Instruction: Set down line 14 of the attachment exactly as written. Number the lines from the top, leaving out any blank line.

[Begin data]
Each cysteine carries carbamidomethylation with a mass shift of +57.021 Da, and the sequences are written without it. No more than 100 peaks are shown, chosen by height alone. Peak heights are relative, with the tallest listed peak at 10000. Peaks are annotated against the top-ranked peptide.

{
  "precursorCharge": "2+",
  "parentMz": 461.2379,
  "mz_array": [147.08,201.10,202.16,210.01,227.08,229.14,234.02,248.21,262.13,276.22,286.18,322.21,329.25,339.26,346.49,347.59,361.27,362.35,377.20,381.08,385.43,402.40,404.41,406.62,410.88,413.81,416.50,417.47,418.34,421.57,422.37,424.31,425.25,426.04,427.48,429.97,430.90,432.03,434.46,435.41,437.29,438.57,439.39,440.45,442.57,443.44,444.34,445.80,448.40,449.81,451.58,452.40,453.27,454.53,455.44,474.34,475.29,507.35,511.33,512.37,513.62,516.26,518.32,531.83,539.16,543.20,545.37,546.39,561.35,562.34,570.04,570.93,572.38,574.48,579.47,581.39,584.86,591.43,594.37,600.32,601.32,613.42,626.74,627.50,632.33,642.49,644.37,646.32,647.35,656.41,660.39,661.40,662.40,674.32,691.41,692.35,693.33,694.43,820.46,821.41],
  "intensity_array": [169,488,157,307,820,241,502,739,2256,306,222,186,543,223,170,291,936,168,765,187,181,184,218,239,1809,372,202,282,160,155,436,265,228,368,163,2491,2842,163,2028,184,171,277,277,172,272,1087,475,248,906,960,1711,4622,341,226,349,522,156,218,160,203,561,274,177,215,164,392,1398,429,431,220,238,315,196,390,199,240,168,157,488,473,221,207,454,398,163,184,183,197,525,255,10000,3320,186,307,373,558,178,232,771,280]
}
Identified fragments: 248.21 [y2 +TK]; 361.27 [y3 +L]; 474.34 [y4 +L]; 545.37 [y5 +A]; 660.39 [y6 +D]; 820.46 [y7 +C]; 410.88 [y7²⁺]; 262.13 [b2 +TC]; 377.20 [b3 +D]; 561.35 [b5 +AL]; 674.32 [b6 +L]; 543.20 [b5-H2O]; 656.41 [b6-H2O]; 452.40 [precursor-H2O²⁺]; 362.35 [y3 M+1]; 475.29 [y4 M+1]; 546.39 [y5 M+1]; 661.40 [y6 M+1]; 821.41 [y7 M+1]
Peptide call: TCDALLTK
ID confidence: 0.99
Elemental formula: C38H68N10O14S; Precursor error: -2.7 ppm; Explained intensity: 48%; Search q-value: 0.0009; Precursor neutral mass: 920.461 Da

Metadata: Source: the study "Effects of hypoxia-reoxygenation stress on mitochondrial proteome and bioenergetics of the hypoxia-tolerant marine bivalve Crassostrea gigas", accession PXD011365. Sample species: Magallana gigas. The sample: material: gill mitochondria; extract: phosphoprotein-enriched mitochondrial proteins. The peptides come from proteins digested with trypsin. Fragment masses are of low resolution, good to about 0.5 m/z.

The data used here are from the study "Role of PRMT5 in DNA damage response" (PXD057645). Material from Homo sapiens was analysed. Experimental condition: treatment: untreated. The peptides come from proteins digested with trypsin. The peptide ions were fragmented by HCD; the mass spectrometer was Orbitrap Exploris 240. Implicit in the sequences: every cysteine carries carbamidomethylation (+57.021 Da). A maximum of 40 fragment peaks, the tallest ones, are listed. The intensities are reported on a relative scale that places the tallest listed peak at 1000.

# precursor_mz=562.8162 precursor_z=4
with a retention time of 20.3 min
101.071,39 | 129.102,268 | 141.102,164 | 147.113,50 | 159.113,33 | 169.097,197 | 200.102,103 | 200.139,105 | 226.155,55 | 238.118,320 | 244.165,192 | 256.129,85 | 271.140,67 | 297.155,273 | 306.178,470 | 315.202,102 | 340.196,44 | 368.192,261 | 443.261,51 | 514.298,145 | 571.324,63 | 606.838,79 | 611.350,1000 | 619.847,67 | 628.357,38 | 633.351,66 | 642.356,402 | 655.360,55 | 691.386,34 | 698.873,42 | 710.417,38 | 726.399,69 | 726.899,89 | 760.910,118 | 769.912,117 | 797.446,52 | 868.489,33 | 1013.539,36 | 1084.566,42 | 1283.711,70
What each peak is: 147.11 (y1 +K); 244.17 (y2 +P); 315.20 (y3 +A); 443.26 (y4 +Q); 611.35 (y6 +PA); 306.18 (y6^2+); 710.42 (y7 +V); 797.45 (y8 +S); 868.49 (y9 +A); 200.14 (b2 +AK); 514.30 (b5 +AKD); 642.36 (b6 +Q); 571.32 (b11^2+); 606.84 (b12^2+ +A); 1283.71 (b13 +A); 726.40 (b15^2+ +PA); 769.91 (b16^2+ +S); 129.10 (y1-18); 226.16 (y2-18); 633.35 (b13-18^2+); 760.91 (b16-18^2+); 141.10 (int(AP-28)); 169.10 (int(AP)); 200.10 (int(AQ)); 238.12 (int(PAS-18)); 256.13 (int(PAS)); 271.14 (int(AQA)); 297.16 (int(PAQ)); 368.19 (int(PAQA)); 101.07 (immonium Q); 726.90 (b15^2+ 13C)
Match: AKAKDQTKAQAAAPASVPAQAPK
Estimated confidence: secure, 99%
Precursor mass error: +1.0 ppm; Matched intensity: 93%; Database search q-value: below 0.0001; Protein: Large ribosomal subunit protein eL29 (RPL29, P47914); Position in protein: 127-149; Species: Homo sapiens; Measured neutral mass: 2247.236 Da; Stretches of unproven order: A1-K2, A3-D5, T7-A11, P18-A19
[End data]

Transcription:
# precursor_mz=562.8162 precursor_z=4